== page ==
The endothelial CD39/CD73 axis regulates hemostasis by converting the local environment from a prothrombotic ATP/ADP-rich state, to an antithrombotic, adenosine-rich environment. Accordingly, alterations in the expression and activity of CD39 or CD73 can give rise to disorders of thromboregulation.

(Ecto-nucleotidases of the CD39/NTPDase family modulate platelet activation and thrombus formation: Potential as therapeutic targets, 2006)

Vascular CD39 and CD73 regulate also several steps in the atherogenic process by governing purinergic signaling.
Apolipoprotein E (ApoE) knock-out mice, an experimental model of atherosclerosis, show decreased CD39 expression and activity in thoracic aorta, which correlates with the presence of atherosclerotic plaques.
It is speculated that the accumulation of ATP and ADP in ApoE knock-out mice may cause desensitization of P2 receptors, which in turn may contribute to decreased blood flow and may predispose an individual to atheroma formation.

(Impaired ATP-induced coronary blood flow and diminished aortic NTPDase activity precede lesion formation in apolipoprotein E-deficient mice, 2012)

Autoimmune diseases

Altered CD39 functions have also been shown to contribute to the pathophysiology of multiple sclerosis (MS). In patients affected by MS, a reduced number of CD39+ Treg cells was noted, in conjunction with defective control of Th17 cell proliferation, cells that are critically involved in the pathogenesis of this autoimmune disorder.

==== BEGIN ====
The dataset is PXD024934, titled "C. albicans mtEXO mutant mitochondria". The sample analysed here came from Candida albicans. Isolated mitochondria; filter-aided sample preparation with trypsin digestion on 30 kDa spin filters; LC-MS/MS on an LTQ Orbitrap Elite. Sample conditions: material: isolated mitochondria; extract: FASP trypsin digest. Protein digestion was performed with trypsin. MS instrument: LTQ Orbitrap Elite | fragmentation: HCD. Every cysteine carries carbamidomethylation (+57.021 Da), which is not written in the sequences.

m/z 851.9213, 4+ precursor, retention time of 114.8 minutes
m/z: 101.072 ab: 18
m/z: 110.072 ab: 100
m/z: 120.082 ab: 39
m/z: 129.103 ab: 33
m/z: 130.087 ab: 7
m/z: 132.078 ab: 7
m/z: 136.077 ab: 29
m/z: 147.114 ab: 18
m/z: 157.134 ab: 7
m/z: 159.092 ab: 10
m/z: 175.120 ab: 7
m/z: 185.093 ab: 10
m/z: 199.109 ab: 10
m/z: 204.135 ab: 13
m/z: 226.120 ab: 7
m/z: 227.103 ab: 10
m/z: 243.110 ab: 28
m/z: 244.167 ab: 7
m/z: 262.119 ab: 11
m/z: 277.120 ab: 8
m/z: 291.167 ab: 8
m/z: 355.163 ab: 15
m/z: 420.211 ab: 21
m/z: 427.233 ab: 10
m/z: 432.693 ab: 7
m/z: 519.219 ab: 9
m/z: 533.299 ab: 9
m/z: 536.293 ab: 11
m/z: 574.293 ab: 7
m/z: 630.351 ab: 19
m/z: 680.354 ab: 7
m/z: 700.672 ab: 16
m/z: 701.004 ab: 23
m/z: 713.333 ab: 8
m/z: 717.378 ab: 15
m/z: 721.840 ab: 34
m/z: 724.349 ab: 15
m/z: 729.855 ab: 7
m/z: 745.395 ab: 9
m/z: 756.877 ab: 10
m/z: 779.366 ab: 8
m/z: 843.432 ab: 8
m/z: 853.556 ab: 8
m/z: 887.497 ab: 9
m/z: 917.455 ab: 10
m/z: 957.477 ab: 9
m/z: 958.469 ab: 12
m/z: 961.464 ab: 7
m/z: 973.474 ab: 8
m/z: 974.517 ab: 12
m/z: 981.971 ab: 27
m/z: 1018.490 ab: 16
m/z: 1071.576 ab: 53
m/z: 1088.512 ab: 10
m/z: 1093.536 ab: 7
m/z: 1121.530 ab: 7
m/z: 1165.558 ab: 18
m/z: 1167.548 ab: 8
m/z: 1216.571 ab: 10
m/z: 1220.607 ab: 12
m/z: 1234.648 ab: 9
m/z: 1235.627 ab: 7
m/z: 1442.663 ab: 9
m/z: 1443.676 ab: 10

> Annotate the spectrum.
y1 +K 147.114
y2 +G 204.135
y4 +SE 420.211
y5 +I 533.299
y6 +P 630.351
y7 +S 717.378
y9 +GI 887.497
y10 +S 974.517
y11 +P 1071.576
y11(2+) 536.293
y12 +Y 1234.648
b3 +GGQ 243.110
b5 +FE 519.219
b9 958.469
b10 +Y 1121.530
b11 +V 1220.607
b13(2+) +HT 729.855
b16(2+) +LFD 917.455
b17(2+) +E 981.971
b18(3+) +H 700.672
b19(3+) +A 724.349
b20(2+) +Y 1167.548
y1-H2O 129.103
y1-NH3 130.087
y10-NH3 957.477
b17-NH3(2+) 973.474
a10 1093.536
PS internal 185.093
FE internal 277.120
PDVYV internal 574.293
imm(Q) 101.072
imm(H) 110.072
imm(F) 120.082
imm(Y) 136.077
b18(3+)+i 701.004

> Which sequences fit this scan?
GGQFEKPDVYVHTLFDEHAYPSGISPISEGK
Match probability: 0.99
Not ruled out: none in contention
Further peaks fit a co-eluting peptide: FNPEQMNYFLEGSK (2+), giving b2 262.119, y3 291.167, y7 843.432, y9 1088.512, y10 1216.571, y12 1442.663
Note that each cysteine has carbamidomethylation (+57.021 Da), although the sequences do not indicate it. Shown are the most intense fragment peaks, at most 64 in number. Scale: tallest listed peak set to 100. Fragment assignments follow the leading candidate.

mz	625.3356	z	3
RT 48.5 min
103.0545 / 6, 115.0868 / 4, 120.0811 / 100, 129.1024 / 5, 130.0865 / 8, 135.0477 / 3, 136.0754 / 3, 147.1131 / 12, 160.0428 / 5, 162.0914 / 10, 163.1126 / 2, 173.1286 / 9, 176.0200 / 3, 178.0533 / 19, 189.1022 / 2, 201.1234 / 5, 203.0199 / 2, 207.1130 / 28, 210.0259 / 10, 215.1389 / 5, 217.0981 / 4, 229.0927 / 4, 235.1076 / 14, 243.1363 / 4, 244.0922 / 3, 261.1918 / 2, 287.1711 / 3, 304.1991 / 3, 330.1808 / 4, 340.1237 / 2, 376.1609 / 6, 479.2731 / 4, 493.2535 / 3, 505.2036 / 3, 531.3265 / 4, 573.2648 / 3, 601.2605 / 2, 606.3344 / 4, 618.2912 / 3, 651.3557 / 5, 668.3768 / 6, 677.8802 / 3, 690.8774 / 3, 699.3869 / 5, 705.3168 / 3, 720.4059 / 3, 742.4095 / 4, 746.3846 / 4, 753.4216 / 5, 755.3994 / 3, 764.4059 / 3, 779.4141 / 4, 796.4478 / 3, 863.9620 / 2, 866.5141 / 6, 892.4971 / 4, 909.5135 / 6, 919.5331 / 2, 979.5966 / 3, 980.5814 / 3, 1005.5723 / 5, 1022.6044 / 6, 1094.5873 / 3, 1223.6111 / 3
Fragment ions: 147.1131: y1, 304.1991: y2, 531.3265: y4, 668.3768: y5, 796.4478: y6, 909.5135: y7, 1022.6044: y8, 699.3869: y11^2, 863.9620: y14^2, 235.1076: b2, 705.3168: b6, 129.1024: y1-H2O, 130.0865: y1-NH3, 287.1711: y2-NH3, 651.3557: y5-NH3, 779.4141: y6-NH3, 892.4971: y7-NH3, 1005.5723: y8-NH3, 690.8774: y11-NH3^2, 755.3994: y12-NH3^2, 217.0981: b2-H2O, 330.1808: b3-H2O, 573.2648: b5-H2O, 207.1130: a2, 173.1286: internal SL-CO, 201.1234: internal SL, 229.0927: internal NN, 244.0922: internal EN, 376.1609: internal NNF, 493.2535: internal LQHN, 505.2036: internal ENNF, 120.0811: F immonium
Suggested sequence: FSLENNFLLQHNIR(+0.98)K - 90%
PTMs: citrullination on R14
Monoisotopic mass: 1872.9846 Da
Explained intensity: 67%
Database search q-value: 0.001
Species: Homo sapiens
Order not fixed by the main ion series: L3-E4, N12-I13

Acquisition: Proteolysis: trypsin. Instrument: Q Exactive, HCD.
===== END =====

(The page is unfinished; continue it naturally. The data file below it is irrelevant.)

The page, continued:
(CD39+Foxp3+ regulatory T Cells suppress pathogenic Th17 cells and are impaired in multiple sclerosis, 2009).

High expression of CD39 is found on CD4+ T cells isolated from the synovial fluid of patients with juvenile arthritis. There are two distinct populations of these cells: one that express Foxp3, and another that is Foxp3−.
Although these Foxp3− cells could hydrolyze ATP, they are unable to suppress the proliferation of T effector cells. In addition, they release pro-inflammatory cytokines (IL-2, IL-17, and IFN-γ) and probably contribute to joint inflammation.

But both the CD39+CD4+ T Foxp3+ and Foxp3−cells isolated from the joint have reduced CD73 expression and activity in comparison with circulating T cells, thereby the incomplete generation of adenosine may contribute to the inflammation of the joint.